Restoring Grasslands: The Revival of High-Value Grassland Regions
Williams Lake, B.C. – Grasslands possess a hidden world of ecological wonder. These expansive landscapes, though deceptively simple in appearance, are among the most invaluable treasures when it comes to biodiversity. Central Chilcotin Rehabilitation Ltd. (CCR) recognizes the importance of grasslands and has been working hard to restore and preserve these areas in their region. This article shares CCR's efforts to restore grassland areas, the ecological importance of grasslands and their role in supporting diverse wildlife species, plus how CCR's restoration work positively impacts these valuable ecosystems.
Photo credit: Daniel Persson
CCR has been working diligently to reduce wildfire risk to the forest and communities, especially after the devastation caused by the mountain pine beetle infestation, leaving many hectares of dead, dry trees killed by the beetle. CCR has done this by utilizing various rehabilitation and management strategies, including innovative seeding methods, such as drone seeding with Mast Reforestation through Forest Enhancement Society of BC (FESBC) funding, planting trees with Natural Resource Canada’s 2 Billion Trees program, and conducting manual treatments such as thinning and pruning treatments. However, one area that few know about is CCR’s work in restoring grasslands.
Daniel Persson, Registered Professional Forester and Forestry Superintendent with CCR, said, “We saw an opportunity in our wildfire risk reduction program with FESBC to try to restore some of these grassland landscapes while still creating natural wildfire resiliency. Grassland habitat is such an important biodiversity anchor for forests as they support a wide variety of species, especially vulnerable and endangered species. Grasslands provide habitat for more than one-third of the province’s rare and endangered vertebrates such as pelicans, badgers, bats, hawks, and owls, etc.”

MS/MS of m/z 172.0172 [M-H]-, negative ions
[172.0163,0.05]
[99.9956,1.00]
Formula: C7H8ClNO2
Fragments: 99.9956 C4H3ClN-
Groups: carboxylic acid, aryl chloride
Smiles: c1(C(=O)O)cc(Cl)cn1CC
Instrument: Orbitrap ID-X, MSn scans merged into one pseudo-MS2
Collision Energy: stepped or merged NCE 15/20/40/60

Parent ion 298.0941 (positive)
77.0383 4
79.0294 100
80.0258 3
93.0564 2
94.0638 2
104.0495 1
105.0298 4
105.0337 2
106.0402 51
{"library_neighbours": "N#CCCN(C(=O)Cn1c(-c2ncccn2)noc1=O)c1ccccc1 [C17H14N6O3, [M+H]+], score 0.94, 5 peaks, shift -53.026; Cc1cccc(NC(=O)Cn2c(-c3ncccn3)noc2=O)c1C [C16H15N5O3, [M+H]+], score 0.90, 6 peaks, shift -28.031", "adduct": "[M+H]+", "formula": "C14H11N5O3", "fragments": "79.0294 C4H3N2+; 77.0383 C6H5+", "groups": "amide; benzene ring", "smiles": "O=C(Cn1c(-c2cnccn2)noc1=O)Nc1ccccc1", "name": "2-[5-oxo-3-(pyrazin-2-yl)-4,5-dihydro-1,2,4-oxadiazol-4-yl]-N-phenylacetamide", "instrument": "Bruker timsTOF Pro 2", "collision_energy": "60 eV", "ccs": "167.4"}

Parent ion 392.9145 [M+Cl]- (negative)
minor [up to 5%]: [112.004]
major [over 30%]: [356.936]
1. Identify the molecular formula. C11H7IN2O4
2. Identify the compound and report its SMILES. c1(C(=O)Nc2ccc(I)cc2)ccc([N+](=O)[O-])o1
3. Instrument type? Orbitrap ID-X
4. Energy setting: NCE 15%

According to Persson, one of the motivating factors for CCR’s work to restore grasslands in the Cariboo region is that these areas have been invaded by invasive species or eroded due to various human activities. Additionally, encroaching trees exacerbated by the absence of natural fires, have contributed to the shrinking of grasslands.
“Seeing more of these grassland areas restored to their natural size is something we believe will help restore the overall biodiversity of our region while also providing places for recreation, education, eco-tourism, ranching, cultural plants and hunting. This motivates us to continue to put efforts toward this initiative,” said Persson.
Persson also noted that the species that rely on grasslands have been disappearing, and a large part of endangered and threatened species have grasslands as their fundamental habitat. Some wildlife species that depend on grasslands for survival are sharp-tail grouse and badgers.
To restore grasslands, the CCR team has some specific strategies which start with trying to establish the natural area of the grassland to evaluate what type of treatment is needed. Typically, encroaching trees are cut and removed by hand from the site with chainsaws and brush saws to avoid compacting or eroding soils and disturbing grassland species, and the work can be extremely labour-intensive. The treated grasslands are then assessed to determine if a cultural burn is appropriate. Cultural burning, a historic and sacred practice, brings forth a powerful connection between human beings and the land. Historically, grasslands in the Cariboo-Chilcotin experienced frequent low-intensity fires created by lightning or Indigenous peoples, all aimed at rejuvenating the site. These fires prevented the encroachment of trees, restored understory plants and maintained more open grasslands. Today, the reintroduction of a managed cultural fire can help do all this, restore and conserve the traditional plant community and its natural balance, and prevent the encroachment of trees.
“Grasslands are unique and provide habitat that is rare and crucial for a wide variety of plants and animals. CCR would like to see more activities to restore natural habitats in general. We hope to broaden our work further on this as there are so many different ways to help the landscape regenerate,” Persson concluded.